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Author Archives: Bloomberg News

At brink, Morgan Stanley got $107 billion from Fed

As markets convulsed in September 2008, Morgan Stanley Treasurer David Wong briefed the Federal Reserve on a “dark” scenario in which the U.S. firm would need at least $10 billion of emergency loans from the central bank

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Bunge sued for refusal to accept modified corn

Syngenta, the world’s largest maker of agricultural chemicals, sued a unit of St. Louis-based Bunge Ltd. for refusing to accept corn grown from the company’s bioengineered seeds. Bunge, which operates a network of grain elevators and receiving stations, posted a notice on its website and at several locations that it’s “unable to accept” delivery of corn or soybeans produced by Syngenta’s Agrisure Viptera seeds and another product made by DuPont Co., the complaint claimed.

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One-month-late mortgage payments jump

The percentage of U.S. mortgages overdue by one month rose to the highest level in a year in the second quarter as homeowners who lost jobs were unable to make their payments. The share of home loans overdue by 30 days rose to 3.46 percent of all mortgages, from 3.35 percent in the first quarter, according to a report today from the Mortgage Bankers Association in Washington.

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Fidelity: Selling burns 401(k) savers

U.S. investors who sold equities in their retirement accounts during market volatility in 2008 and 2009 did worse than those who stayed in stocks, Fidelity Investments said.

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Muni-finance advisers face pay-to-play curb

Municipal financial advisers in the U.S. would be barred from making political donations just to win business under a proposal from the Municipal Securities Rulemaking Board.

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Payback for bad mortgages may backfire

Efforts by U.S. regulators and government-controlled firms to recoup billions of dollars from Bank of America Corp. for faulty mortgages may backfire, hurting the same taxpayers they’re meant to protect.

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Four senators urge Pentagon to collect ‘delinquent debt’

Four U.S. senators are pressing the Defense Department to collect its “delinquent debt” after an inspector general reported that the Pentagon is owed about $209 million by defense contractors. “In these times of ever-shrinking budgets, a soaring deficit, and disturbingly high levels of wasteful spending across the federal government, the Department of Defense must do all it can to get its fiscal house in order,” said Democratic Sen. Tom Carper, of Delaware.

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Prognosis improves with digital law

Even with the all-too-depressing illustrations of political paralysis we’ve seen recently, government can still act to improve our lives. A good case in point: The U.S. health sector is rapidly digitizing, and federal legislation from early 2009, passed well before the health care reform act, is an important reason why. Just five years ago, only 12 percent of doctors and 11 percent of hospitals had comprehensive information-technology systems in place. With no digital records to measure patient progress and guide doctors on best practices, it’s not surprising that cost and quality of care have varied wildly, not only across the U.S. but even within a single hospital.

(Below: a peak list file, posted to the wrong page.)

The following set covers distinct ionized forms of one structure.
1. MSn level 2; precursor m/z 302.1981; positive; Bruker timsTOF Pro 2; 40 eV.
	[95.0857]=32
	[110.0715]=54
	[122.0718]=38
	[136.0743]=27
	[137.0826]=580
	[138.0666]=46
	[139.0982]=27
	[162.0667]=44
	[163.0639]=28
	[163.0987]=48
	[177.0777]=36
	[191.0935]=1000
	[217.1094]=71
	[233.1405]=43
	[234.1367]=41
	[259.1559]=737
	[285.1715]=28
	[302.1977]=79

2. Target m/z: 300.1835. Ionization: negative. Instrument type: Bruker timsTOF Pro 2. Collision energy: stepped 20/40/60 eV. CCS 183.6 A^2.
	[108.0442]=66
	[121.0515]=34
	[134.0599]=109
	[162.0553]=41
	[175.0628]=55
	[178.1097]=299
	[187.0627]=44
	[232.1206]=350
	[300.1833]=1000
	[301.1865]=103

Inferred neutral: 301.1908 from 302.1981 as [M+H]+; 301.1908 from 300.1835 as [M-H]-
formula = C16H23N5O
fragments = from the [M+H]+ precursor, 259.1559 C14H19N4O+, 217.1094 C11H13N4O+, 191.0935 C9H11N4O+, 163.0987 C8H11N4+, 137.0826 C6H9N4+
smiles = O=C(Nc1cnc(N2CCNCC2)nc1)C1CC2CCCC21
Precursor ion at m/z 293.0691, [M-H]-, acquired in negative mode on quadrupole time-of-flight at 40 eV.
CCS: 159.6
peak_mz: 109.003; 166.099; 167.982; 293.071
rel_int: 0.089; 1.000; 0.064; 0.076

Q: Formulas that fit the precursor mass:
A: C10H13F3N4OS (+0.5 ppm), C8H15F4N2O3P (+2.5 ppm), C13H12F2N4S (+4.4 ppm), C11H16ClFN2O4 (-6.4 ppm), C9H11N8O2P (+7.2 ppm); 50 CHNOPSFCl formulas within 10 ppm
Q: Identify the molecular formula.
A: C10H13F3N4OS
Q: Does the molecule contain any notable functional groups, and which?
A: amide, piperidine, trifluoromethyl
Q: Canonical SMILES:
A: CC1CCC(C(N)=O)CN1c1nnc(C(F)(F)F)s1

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The real crisis is not the debt downgrade

The U.S. has a fiscal crisis, but not the one that everyone is talking about. Standard and Poor’s proved beyond a reasonable doubt that the U.S. still has the world’s preeminent reserve currency. When shocks hit — and investors have no idea who or what might be next in line for a downgrade — they buy U.S. government securities. Downgrades don’t usually have this effect. For example, if S&P or other rating companies downgraded France, that would set off a crisis within the euro region — pushing up interest rates on French government debt, undermining euro-area banks, and perhaps putting pressure on the fabric of the European Union itself. With a one-notch downgrade of the U.S. government, on the other hand, S&P inadvertently managed to lower the U.S.’s borrowing costs, both at the federal level and for homeowners who refinanced their mortgages.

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Health care law mandate for coverage ruled unconstitutional

President Barack Obama’s health care reform law’s provision requiring individuals to obtain coverage “exceeds Congress’s commerce power” and is unconstitutional, a U.S. appeals court ruled, affirming a federal judge’s January decision to invalidate that portion of the act in a lawsuit brought by 26 states.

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SEC sues Stifel for fraud

The U.S. Securities and Exchange Commission is suing broker Stifel, Nicolaus & Co. for fraud, claiming it misled five Wisconsin school districts about the risks of complex investments that wiped out $200 million. Stifel and David Noack, a former executive, masked the risks in persuading the schools to buy notes tied to synthetic collateralized debt obligations, or CDOs, a type of derivative linked to corporate bonds, the SEC said Wednesday in a complaint brought against the two in U.S. District Court in Milwaukee.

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